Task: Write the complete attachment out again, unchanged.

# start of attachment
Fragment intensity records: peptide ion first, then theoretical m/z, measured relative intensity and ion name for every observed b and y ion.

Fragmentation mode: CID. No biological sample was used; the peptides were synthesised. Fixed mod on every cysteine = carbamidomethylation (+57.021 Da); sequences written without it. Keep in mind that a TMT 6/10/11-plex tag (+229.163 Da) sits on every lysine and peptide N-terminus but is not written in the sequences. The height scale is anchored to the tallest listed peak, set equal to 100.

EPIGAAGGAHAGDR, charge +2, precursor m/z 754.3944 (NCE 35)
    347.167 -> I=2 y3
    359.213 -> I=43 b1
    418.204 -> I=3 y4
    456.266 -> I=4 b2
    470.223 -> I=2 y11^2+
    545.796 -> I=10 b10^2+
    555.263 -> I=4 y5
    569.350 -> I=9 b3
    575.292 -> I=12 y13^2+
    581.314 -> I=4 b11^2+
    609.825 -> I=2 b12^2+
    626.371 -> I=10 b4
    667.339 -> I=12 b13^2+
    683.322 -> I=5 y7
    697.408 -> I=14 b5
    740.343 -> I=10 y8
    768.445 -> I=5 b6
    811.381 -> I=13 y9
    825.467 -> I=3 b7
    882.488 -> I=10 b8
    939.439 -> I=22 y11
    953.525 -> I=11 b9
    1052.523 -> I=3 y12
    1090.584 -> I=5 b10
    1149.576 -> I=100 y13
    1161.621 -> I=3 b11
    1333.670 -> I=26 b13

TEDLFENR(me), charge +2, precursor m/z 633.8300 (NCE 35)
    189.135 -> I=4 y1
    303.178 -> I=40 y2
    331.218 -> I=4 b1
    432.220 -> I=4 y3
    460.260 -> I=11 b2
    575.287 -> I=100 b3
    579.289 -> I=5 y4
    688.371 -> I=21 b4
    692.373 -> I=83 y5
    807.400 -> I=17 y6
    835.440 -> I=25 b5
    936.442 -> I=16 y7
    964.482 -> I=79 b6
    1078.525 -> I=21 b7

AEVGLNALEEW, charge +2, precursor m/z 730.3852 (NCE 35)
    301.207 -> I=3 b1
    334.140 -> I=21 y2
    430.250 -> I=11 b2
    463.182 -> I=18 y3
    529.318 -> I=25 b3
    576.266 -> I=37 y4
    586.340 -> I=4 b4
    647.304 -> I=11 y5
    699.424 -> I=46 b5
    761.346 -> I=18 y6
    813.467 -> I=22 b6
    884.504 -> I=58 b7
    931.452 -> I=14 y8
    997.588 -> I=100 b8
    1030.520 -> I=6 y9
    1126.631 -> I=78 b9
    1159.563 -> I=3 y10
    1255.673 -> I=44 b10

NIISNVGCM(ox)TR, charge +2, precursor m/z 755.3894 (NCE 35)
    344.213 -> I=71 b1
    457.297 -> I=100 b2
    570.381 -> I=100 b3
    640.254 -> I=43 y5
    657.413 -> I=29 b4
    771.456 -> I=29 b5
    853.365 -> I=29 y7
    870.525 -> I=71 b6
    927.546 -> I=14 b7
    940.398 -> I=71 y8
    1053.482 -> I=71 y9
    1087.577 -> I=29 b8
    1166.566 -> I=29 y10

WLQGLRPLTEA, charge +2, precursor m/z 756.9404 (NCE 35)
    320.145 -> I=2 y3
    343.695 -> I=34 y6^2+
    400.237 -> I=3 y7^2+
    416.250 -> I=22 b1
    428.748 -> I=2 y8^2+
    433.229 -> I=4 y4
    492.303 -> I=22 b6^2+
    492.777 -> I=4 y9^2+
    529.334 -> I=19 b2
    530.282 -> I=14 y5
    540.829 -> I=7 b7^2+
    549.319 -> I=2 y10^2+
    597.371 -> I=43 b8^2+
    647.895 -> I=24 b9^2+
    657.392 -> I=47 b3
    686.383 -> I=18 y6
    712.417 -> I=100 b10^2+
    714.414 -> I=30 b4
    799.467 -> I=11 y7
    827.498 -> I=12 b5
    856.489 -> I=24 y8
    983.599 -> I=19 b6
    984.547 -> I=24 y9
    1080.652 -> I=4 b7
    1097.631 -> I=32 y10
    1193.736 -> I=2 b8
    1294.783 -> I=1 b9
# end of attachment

Fragment intensity records: peptide ion first, then theoretical m/z, measured relative intensity and ion name for every observed b and y ion.

Fragmentation mode: CID. No biological sample was used; the peptides were synthesised. Fixed mod on every cysteine = carbamidomethylation (+57.021 Da); sequences written without it. Keep in mind that a TMT 6/10/11-plex tag (+229.163 Da) sits on every lysine and peptide N-terminus but is not written in the sequences. The height scale is anchored to the tallest listed peak, set equal to 100.

EPIGAAGGAHAGDR, charge +2, precursor m/z 754.3944 (NCE 35)
    347.167 -> I=2 y3
    359.213 -> I=43 b1
    418.204 -> I=3 y4
    456.266 -> I=4 b2
    470.223 -> I=2 y11^2+
    545.796 -> I=10 b10^2+
    555.263 -> I=4 y5
    569.350 -> I=9 b3
    575.292 -> I=12 y13^2+
    581.314 -> I=4 b11^2+
    609.825 -> I=2 b12^2+
    626.371 -> I=10 b4
    667.339 -> I=12 b13^2+
    683.322 -> I=5 y7
    697.408 -> I=14 b5
    740.343 -> I=10 y8
    768.445 -> I=5 b6
    811.381 -> I=13 y9
    825.467 -> I=3 b7
    882.488 -> I=10 b8
    939.439 -> I=22 y11
    953.525 -> I=11 b9
    1052.523 -> I=3 y12
    1090.584 -> I=5 b10
    1149.576 -> I=100 y13
    1161.621 -> I=3 b11
    1333.670 -> I=26 b13

TEDLFENR(me), charge +2, precursor m/z 633.8300 (NCE 35)
    189.135 -> I=4 y1
    303.178 -> I=40 y2
    331.218 -> I=4 b1
    432.220 -> I=4 y3
    460.260 -> I=11 b2
    575.287 -> I=100 b3
    579.289 -> I=5 y4
    688.371 -> I=21 b4
    692.373 -> I=83 y5
    807.400 -> I=17 y6
    835.440 -> I=25 b5
    936.442 -> I=16 y7
    964.482 -> I=79 b6
    1078.525 -> I=21 b7

AEVGLNALEEW, charge +2, precursor m/z 730.3852 (NCE 35)
    301.207 -> I=3 b1
    334.140 -> I=21 y2
    430.250 -> I=11 b2
    463.182 -> I=18 y3
    529.318 -> I=25 b3
    576.266 -> I=37 y4
    586.340 -> I=4 b4
    647.304 -> I=11 y5
    699.424 -> I=46 b5
    761.346 -> I=18 y6
    813.467 -> I=22 b6
    884.504 -> I=58 b7
    931.452 -> I=14 y8
    997.588 -> I=100 b8
    1030.520 -> I=6 y9
    1126.631 -> I=78 b9
    1159.563 -> I=3 y10
    1255.673 -> I=44 b10

NIISNVGCM(ox)TR, charge +2, precursor m/z 755.3894 (NCE 35)
    344.213 -> I=71 b1
    457.297 -> I=100 b2
    570.381 -> I=100 b3
    640.254 -> I=43 y5
    657.413 -> I=29 b4
    771.456 -> I=29 b5
    853.365 -> I=29 y7
    870.525 -> I=71 b6
    927.546 -> I=14 b7
    940.398 -> I=71 y8
    1053.482 -> I=71 y9
    1087.577 -> I=29 b8
    1166.566 -> I=29 y10

WLQGLRPLTEA, charge +2, precursor m/z 756.9404 (NCE 35)
    320.145 -> I=2 y3
    343.695 -> I=34 y6^2+
    400.237 -> I=3 y7^2+
    416.250 -> I=22 b1
    428.748 -> I=2 y8^2+
    433.229 -> I=4 y4
    492.303 -> I=22 b6^2+
    492.777 -> I=4 y9^2+
    529.334 -> I=19 b2
    530.282 -> I=14 y5
    540.829 -> I=7 b7^2+
    549.319 -> I=2 y10^2+
    597.371 -> I=43 b8^2+
    647.895 -> I=24 b9^2+
    657.392 -> I=47 b3
    686.383 -> I=18 y6
    712.417 -> I=100 b10^2+
    714.414 -> I=30 b4
    799.467 -> I=11 y7
    827.498 -> I=12 b5
    856.489 -> I=24 y8
    983.599 -> I=19 b6
    984.547 -> I=24 y9
    1080.652 -> I=4 b7
    1097.631 -> I=32 y10
    1193.736 -> I=2 b8
    1294.783 -> I=1 b9